The image shows Tibetan prayer flags and holy stones in a forest.
A forest view from one of our office hikes.
The image shows plates of authentic Tibetan food items.
Authentic Tibetan Food – Tingmo and Stir-fry Vegetables.
The image shows plates of authentic Tibetan food items and two glasses of traditional Tibetan lemon ginger herbal tea.
Tibetan Food – Noodles and Kimbab with Ginger Lemon Tea.
The image shows a cornucopia of home-made authentic Tibetan food. The staff of the author's host organization are sitting around the food in a potluck picnic setting.
A cornucopia of authentic home-made Tibetan food, during one of our office potluck picnics.
The image shows a cornucopia of home-made authentic Tibetan food. The staff of the author's host organization are sitting around the food in a potluck picnic setting.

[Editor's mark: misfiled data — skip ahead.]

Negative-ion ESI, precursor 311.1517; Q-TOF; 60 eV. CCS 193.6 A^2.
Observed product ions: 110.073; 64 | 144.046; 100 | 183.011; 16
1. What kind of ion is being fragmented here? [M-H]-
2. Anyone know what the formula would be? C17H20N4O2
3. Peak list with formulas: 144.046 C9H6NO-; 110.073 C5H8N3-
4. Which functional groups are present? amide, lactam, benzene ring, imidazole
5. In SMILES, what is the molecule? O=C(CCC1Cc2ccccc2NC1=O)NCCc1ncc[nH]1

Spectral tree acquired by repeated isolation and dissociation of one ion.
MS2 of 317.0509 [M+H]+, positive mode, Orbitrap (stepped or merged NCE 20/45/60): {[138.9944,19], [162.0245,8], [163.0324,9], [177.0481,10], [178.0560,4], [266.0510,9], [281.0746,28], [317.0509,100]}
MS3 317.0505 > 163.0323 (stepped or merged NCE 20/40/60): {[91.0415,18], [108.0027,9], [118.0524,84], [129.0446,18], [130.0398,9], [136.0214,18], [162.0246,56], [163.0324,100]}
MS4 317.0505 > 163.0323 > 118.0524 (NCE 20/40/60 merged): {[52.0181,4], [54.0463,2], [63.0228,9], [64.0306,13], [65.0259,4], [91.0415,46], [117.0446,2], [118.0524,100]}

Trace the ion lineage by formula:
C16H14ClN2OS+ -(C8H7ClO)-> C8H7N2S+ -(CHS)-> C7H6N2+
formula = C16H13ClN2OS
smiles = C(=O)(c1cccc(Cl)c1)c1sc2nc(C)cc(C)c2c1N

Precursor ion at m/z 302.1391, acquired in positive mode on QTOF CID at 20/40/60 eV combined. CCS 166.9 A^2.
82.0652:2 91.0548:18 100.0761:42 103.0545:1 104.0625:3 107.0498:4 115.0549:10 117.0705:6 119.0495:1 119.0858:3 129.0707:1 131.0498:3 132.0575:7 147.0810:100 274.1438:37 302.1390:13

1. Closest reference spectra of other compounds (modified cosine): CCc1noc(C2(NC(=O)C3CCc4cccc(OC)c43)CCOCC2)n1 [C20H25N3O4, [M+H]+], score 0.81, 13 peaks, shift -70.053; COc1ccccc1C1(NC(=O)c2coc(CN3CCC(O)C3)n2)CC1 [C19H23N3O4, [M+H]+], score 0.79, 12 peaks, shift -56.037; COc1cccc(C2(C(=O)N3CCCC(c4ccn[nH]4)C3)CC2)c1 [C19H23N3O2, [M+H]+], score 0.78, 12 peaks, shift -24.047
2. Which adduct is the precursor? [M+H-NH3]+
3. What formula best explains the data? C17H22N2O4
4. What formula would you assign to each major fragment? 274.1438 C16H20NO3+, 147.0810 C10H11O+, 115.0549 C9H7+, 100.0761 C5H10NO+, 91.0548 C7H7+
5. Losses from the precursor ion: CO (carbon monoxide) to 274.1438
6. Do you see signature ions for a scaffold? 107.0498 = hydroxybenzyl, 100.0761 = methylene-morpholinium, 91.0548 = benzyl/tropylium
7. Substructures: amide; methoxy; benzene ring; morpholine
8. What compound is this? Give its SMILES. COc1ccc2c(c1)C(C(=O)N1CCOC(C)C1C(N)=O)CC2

A cornucopia of authentic home-made Tibetan food, during one of our office potluck picnics.

Myth 3: Boring Lifestyle

Reality: I hope you don’t take it as boasting when I tell you that my apartment within the office campus comes complete with a bathtub! While generally considered a luxury in India and mostly seen only in 5 to 7 star hotel chains, my fully furnished apartment provides me the luxury of having a large balcony overlooking snow covered Himalayas, a fridge, a well-stocked kitchen along with a spacious bathroom with a lovely view of the valley where one can see people paragliding on a sunny afternoon. After a busy day at work, I can draw myself a bubble bath spruced with locally sourced fresh rose petals and scented candles handcrafted by the artisans of my host community. How’s that for “boring”? 🙂  Jokes aside, I hope that my photo journey helped to dispel some common myths – and perhaps makes you consider a career in the social development sector as well.